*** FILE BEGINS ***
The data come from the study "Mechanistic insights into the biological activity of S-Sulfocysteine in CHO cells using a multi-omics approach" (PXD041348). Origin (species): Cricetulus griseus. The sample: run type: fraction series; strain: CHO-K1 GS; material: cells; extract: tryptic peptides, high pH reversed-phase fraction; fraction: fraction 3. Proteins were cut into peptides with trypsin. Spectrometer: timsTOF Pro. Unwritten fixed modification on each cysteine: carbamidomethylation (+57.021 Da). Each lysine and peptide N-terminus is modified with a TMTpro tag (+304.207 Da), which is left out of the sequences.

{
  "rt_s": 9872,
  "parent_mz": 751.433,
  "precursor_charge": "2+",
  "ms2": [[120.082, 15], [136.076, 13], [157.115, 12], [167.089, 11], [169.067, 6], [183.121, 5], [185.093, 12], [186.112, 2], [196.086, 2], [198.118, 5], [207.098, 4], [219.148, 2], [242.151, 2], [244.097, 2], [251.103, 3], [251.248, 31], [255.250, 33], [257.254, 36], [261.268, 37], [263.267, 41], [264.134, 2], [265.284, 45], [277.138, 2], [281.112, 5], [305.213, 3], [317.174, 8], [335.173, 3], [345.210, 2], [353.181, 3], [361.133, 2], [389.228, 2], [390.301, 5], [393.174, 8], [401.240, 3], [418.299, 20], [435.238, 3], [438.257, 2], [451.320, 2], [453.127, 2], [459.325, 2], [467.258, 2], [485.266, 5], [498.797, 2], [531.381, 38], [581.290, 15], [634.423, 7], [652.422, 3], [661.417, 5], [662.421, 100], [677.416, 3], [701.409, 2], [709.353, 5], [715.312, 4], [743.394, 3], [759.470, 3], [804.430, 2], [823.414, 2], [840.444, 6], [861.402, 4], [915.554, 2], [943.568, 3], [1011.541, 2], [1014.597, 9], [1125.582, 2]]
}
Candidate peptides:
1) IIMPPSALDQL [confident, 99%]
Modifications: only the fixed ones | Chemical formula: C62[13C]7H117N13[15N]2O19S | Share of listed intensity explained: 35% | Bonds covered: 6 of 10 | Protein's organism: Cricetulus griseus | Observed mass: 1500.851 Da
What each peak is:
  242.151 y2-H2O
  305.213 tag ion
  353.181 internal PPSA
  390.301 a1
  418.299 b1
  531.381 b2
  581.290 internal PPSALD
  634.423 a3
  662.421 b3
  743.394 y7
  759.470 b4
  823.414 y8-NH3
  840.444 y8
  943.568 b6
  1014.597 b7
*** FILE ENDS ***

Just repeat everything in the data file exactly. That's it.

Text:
The data come from the study "Mechanistic insights into the biological activity of S-Sulfocysteine in CHO cells using a multi-omics approach" (PXD041348). Origin (species): Cricetulus griseus. The sample: run type: fraction series; strain: CHO-K1 GS; material: cells; extract: tryptic peptides, high pH reversed-phase fraction; fraction: fraction 3. Proteins were cut into peptides with trypsin. Spectrometer: timsTOF Pro. Unwritten fixed modification on each cysteine: carbamidomethylation (+57.021 Da). Each lysine and peptide N-terminus is modified with a TMTpro tag (+304.207 Da), which is left out of the sequences.

{
  "rt_s": 9872,
  "parent_mz": 751.433,
  "precursor_charge": "2+",
  "ms2": [[120.082, 15], [136.076, 13], [157.115, 12], [167.089, 11], [169.067, 6], [183.121, 5], [185.093, 12], [186.112, 2], [196.086, 2], [198.118, 5], [207.098, 4], [219.148, 2], [242.151, 2], [244.097, 2], [251.103, 3], [251.248, 31], [255.250, 33], [257.254, 36], [261.268, 37], [263.267, 41], [264.134, 2], [265.284, 45], [277.138, 2], [281.112, 5], [305.213, 3], [317.174, 8], [335.173, 3], [345.210, 2], [353.181, 3], [361.133, 2], [389.228, 2], [390.301, 5], [393.174, 8], [401.240, 3], [418.299, 20], [435.238, 3], [438.257, 2], [451.320, 2], [453.127, 2], [459.325, 2], [467.258, 2], [485.266, 5], [498.797, 2], [531.381, 38], [581.290, 15], [634.423, 7], [652.422, 3], [661.417, 5], [662.421, 100], [677.416, 3], [701.409, 2], [709.353, 5], [715.312, 4], [743.394, 3], [759.470, 3], [804.430, 2], [823.414, 2], [840.444, 6], [861.402, 4], [915.554, 2], [943.568, 3], [1011.541, 2], [1014.597, 9], [1125.582, 2]]
}
Candidate peptides:
1) IIMPPSALDQL [confident, 99%]
Modifications: only the fixed ones | Chemical formula: C62[13C]7H117N13[15N]2O19S | Share of listed intensity explained: 35% | Bonds covered: 6 of 10 | Protein's organism: Cricetulus griseus | Observed mass: 1500.851 Da
What each peak is:
  242.151 y2-H2O
  305.213 tag ion
  353.181 internal PPSA
  390.301 a1
  418.299 b1
  531.381 b2
  581.290 internal PPSALD
  634.423 a3
  662.421 b3
  743.394 y7
  759.470 b4
  823.414 y8-NH3
  840.444 y8
  943.568 b6
  1014.597 b7